I’m very glad to read that Newsweek has retracted its report of American troops at Gitmo desecrating the Muslim holy book.
Sadly, it’s way too little, way too late, and while they are retracting they are still insisting that they have been practicing exemplary journalism throughout. But I like what a commenter at Captain Ed’s has to say:
Contrast this with the media’s refusal to show pictures of our fellow citizens jumping out the the world trade center. We were told that such pictures would unneccessarily anger the American people and lead to violence against Muslim Americans.
So, either they were aware of the fact that they had something highly inflammable and didn’t care, or they did care…enough to throw it out there and see what would happen. I don’t know. I’m still so very angry about this.
I do like Glenn Reynolds calm and succinct take on the retraction, though, which reads (excluding his excellent links, which you can go get at his site)
NEWSWEEK has retracted its Koran-flushing story now, after its earlier weak apology didn’t satisfy.
Good for them. Next time, of course, maybe they’ll put some of those vaunted Big Media fact-checkers and editors to work before they publish.
As I’ve said, they know how to be exquisitely sensitive, when they care to be.
And this does kind of cut some Newsweek defenders off at the knees. (Heh. Indeed, Professor!)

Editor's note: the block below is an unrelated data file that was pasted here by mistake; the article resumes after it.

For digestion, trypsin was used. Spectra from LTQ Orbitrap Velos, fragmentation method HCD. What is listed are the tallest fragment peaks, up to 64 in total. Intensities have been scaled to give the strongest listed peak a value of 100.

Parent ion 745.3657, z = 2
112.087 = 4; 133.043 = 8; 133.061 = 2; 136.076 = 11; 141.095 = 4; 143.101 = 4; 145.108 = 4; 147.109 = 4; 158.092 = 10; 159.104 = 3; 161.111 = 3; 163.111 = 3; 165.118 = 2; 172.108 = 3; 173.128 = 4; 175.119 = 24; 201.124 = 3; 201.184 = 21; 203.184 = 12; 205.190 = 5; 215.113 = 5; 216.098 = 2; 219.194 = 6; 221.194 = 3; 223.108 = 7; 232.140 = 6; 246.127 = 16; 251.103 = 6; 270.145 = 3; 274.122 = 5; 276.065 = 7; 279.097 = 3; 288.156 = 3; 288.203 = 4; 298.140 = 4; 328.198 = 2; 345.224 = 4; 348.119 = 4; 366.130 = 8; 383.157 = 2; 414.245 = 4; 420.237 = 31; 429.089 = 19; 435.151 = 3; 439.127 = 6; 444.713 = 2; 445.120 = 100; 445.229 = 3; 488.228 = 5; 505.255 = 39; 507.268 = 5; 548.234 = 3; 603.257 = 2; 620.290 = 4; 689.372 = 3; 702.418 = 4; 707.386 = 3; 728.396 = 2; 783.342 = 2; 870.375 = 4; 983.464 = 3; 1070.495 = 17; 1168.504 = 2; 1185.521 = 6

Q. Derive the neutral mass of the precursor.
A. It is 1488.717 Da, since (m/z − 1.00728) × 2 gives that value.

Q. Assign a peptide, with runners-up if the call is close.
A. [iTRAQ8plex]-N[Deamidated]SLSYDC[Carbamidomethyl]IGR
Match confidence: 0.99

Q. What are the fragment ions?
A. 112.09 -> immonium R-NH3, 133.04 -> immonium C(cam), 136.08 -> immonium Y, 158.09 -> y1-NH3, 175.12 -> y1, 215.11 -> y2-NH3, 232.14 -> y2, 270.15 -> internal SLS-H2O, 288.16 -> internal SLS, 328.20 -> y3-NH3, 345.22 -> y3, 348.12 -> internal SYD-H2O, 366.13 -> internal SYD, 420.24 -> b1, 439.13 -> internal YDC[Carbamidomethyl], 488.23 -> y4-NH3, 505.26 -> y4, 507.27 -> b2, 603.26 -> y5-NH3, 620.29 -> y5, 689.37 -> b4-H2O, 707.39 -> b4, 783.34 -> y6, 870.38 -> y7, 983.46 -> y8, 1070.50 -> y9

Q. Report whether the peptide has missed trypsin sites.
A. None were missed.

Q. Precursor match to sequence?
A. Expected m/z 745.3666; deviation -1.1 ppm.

I want to add that I don’t think there’s anything immoral about flushing a Koran (or a Bible) down the toilet, assuming you’ve got a toilet that’s up to that rather daunting task, and I think it’s amusing to hear people who usually worry about excessive concern for religious beliefs suddenly taking a different position. Nor do I think that doing so counts as torture, and I think that it debases the meaning of “torture” to claim otherwise. If this had happened, it might have been — indeed, would have been — impolitic or unwise. But not evil.
And anyone who thinks otherwise needs to be willing to apply the same kind of criticism to things like Piss Christ, or to explain why offending the sensibilities of one kind of religious believer is “art” while doing the same in another context is “torture.” If, that is, they want to be taken at all seriously.
Bravo. Thank you, sir.
So, the same people who told the Catholics to quit their bellyaching because a picture of Mary was done with elephant dung, or because a crucifix has been lowered into urine have now – with Newsweek’s retraction – found their credibility even more shot than before.